Home Page Science Frontiers

No. 30: Nov-Dec 1983

Issue Contents

Other pages

Other Interesting Sites











Cancer: the price for higher life?

For unknown reasons, plants and the simpler animals, such as sponges and jellyfish, do not get cancer. But all laterally symmetric organisms are prone to cancer. According to James Graham, the acquisition of cancer-initiating onco-genes by organisms (also an unexplained event) has forced these afflicted organ-isms to develop all sorts of defenses against external forces which might, with the help of the oncogenes, trigger cancer.

Typical biological defenses include systems to insure accurate replication of cells, to destroy transformed cells, and to protect or immunize the organism against invading systems. Efficient im-mune systems in turn permitted life to invade mutagenic environments (such as sunlight) and to shed restrictive body coverings. In other words, cancer may have been a blessing in disguise -- the price of higher life|

(Anonymous; "Cancer: The Price for Higher Life?" New Scientist, 99:766, 1983.)

Comment. Note how easy it is for us to say "developed" this or that characteristic in response to some applied force. Exactly how such responses are made is a major mystery. And why do oncogenes exist? Are they a product of chance? They hardly confer short-term survival capability.

Reference. The existence and insidious-ness of cancer pose many questions. These are broached in BHH23-35 in our catalog: Biological Anomalies: Humans II. To order, visit: here.

From Science Frontiers #30, NOV-DEC 1983. 1983-2000 William R. Corliss

Science Frontiers Sourcebook Project Reviewed in:


  • "A sourcebook of unexplained phenomena is therefore a valuable addition to a collection of scientific literature. William R. Corliss has provided this in the past with his source books of scientific anomalies in several subjects, and now he has provided it for astronomy. He has done an excellent job of collecting and editing a large amount of material, taken in part from scientific journals and in part from scientific reporting in the popular or semi-scientific press." -- "The Mysterious Universe: A Handbook of Astronomical Anomalies", reviwed by Thomas Gold, Cornell University, in Icarus, vol.41, 1980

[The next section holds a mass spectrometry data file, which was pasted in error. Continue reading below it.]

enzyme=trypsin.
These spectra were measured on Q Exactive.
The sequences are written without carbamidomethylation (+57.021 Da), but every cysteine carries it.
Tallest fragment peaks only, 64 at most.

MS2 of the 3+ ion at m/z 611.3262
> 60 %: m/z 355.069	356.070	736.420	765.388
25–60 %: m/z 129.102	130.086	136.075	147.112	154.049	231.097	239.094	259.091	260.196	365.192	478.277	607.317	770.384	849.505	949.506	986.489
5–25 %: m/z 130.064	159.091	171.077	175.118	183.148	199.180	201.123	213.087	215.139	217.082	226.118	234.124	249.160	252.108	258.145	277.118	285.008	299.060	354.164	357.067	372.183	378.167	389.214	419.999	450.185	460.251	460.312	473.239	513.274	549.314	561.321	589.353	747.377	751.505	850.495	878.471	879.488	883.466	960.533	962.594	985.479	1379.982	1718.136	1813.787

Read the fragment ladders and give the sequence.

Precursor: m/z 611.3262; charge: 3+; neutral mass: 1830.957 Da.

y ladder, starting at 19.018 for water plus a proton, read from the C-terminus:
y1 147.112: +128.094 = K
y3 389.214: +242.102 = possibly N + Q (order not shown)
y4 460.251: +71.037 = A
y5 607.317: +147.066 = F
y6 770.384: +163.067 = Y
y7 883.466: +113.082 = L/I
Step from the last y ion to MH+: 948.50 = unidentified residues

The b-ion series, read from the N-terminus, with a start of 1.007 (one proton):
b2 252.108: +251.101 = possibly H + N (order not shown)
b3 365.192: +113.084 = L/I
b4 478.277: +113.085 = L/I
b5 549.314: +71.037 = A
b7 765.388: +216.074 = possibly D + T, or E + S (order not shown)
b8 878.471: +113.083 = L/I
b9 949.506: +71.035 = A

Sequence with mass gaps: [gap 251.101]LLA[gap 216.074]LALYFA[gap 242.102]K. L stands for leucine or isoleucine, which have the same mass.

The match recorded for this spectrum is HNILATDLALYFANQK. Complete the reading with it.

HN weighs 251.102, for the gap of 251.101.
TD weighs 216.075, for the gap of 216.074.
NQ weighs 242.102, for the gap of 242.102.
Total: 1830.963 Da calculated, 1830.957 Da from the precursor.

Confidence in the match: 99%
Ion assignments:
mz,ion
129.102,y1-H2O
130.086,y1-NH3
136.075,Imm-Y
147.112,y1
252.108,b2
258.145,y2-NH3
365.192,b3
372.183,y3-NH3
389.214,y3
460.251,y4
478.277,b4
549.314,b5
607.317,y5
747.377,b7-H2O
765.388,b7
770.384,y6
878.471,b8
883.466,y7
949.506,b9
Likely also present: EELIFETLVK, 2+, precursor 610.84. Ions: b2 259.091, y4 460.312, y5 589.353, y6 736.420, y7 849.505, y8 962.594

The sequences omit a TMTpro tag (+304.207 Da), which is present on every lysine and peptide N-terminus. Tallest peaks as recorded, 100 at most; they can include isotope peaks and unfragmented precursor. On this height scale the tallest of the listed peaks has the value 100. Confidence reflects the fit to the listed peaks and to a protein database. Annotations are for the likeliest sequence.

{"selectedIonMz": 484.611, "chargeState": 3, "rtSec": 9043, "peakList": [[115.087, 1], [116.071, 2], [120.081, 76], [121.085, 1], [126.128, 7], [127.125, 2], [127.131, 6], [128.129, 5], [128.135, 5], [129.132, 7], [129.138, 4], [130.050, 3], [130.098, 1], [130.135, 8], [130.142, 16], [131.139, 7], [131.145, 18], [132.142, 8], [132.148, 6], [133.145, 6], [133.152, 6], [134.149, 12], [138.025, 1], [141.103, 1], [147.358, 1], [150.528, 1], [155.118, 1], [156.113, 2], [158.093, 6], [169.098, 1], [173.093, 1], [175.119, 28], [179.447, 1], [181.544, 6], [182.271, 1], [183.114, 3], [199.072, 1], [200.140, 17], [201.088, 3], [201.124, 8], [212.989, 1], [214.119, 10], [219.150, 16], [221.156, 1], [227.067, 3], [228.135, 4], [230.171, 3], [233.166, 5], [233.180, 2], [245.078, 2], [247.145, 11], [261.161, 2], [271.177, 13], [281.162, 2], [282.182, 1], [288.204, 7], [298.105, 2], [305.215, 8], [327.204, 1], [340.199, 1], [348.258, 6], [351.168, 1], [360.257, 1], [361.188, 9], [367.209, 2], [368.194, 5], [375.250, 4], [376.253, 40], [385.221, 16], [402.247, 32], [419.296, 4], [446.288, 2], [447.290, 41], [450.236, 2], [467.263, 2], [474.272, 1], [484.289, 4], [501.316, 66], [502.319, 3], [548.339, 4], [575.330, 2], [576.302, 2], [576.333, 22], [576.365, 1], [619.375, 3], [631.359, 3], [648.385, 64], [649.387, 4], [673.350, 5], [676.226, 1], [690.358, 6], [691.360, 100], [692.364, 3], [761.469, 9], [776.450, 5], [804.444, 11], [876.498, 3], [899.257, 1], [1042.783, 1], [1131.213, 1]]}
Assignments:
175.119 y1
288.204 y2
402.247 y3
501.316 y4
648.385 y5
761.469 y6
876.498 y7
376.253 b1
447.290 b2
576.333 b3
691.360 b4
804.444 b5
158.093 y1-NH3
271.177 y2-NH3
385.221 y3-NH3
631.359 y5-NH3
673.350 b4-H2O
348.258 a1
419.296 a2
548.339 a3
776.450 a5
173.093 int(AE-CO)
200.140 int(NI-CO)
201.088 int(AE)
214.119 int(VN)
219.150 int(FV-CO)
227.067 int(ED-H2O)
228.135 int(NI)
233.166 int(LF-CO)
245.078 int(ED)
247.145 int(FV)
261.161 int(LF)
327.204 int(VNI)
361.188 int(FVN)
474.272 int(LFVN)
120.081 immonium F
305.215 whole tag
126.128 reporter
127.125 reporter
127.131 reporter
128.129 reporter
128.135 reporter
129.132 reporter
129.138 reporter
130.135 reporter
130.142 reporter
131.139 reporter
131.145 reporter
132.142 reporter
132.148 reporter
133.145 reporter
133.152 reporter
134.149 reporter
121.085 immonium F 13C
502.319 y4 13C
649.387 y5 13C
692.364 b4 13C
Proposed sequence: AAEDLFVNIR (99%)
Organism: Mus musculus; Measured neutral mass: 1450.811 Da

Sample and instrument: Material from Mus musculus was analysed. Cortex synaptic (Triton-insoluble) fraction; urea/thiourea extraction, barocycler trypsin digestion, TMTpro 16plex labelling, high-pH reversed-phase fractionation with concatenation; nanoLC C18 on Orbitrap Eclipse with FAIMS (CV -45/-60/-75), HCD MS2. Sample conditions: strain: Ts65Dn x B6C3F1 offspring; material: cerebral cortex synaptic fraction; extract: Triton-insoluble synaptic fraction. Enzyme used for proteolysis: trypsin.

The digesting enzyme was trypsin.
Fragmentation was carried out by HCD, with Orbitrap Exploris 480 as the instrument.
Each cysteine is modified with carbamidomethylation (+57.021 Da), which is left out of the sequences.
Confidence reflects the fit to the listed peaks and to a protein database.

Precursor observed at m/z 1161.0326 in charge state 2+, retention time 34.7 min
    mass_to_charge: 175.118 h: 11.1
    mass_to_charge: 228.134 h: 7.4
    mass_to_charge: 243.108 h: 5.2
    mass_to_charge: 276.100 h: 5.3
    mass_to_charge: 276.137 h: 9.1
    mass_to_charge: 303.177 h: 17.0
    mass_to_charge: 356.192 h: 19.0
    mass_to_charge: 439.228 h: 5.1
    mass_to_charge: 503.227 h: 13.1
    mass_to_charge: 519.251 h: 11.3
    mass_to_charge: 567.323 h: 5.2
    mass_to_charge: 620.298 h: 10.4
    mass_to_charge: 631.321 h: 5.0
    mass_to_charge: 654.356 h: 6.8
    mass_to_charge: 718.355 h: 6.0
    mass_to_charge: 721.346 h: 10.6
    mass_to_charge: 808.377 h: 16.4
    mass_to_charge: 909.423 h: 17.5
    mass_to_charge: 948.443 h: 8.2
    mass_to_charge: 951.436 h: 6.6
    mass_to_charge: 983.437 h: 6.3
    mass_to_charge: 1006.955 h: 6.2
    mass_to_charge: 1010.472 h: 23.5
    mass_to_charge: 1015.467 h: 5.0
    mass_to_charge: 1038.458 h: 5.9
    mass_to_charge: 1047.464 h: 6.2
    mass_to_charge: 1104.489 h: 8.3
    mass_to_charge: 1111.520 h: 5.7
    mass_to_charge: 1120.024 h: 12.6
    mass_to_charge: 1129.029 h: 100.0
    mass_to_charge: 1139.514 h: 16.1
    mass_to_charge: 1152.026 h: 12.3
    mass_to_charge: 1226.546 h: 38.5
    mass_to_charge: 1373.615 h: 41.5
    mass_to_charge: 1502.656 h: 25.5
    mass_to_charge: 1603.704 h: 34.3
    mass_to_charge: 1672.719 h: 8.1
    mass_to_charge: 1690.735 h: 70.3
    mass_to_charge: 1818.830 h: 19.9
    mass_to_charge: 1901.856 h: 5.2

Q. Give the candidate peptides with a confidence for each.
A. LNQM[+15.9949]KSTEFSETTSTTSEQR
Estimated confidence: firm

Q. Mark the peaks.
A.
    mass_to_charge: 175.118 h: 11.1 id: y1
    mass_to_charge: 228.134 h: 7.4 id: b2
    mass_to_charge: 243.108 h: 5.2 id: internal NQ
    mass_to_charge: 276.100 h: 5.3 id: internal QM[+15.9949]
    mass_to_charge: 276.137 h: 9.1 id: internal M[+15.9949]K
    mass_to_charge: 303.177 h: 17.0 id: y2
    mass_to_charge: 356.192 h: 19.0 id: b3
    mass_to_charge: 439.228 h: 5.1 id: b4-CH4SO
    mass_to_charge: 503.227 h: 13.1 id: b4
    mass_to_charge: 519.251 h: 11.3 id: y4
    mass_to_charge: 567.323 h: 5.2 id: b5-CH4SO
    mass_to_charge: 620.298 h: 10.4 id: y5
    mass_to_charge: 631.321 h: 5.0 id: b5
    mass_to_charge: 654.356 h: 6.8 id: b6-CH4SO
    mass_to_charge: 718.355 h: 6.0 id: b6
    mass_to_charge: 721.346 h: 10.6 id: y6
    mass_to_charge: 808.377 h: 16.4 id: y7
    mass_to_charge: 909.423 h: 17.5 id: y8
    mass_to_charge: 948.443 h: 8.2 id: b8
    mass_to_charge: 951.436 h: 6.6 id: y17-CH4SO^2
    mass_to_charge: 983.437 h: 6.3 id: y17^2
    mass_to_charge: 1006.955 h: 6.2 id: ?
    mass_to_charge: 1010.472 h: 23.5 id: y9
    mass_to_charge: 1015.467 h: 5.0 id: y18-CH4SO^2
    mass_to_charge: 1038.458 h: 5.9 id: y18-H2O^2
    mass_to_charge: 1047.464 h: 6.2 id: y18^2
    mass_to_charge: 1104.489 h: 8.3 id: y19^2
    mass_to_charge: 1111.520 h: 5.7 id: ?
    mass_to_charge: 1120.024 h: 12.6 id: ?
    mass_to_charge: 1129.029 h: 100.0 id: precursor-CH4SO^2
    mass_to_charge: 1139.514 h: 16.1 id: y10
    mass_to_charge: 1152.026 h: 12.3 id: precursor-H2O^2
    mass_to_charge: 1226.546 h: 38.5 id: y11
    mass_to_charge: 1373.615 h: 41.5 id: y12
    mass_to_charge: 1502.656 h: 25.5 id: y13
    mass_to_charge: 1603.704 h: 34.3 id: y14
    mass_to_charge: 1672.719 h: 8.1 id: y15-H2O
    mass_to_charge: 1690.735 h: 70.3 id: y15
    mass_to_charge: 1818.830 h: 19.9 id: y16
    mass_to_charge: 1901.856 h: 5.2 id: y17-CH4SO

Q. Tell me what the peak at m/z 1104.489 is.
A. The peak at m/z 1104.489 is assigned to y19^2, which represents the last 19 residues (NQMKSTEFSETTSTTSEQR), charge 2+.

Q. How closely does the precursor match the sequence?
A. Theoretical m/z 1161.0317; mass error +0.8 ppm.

• "An interesting, systematic presentation of unusual weather [..] This book is recommended for a general audience" --"Corliss, William R., Tornados, Dark Days, Anomalous Precipitation, and Related Weather Phenomena, Sourcebook Project, 1983.", revieweed in Choice, September 1983
  • "..the science is necessarily somewhat speculative, but Corliss's symthesis is based on reputable sources." -- "Corliss, William R. (Compiler). Lightning, Auroras, Nocturnal Lights, and Related Luminous Phenomena" reviwed by Joseph M. Moran, Univ. of Wisconsin in Science Books and Films, Sep/Oct 1983

  • "Before opening the book, I set certain standards that a volume which treads into dangerous grounds grounds like this must meet. The author scrupulously met, or even exceeded those standards. Each phenomenon is exhaustively documented, with references to scientific journals [..] and extensive quotations" -- "Book Review: The moon and planets: a catalog of astronomical anomalies", The Sourcebook Project, 1985., Corliss, W. R., Journal of the Royal Astronomical Society of Canada, Vol. 81, no. 1 (1987), p. 24., 02/1987